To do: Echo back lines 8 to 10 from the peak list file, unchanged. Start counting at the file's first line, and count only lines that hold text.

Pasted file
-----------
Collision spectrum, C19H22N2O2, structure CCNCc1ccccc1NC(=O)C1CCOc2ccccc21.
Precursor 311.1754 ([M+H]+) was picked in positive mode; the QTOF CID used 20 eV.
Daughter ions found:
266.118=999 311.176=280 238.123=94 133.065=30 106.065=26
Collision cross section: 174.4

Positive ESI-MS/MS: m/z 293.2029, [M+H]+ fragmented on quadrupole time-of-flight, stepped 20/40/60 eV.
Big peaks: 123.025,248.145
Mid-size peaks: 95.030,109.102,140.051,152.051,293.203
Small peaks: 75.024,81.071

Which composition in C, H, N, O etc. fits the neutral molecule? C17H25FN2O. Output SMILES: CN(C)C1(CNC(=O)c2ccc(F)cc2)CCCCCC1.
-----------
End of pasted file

Mid-size peaks: 95.030,109.102,140.051,152.051,293.203
Small peaks: 75.024,81.071

Which composition in C, H, N, O etc. fits the neutral molecule? C17H25FN2O. Output SMILES: CN(C)C1(CNC(=O)c2ccc(F)cc2)CCCCCC1.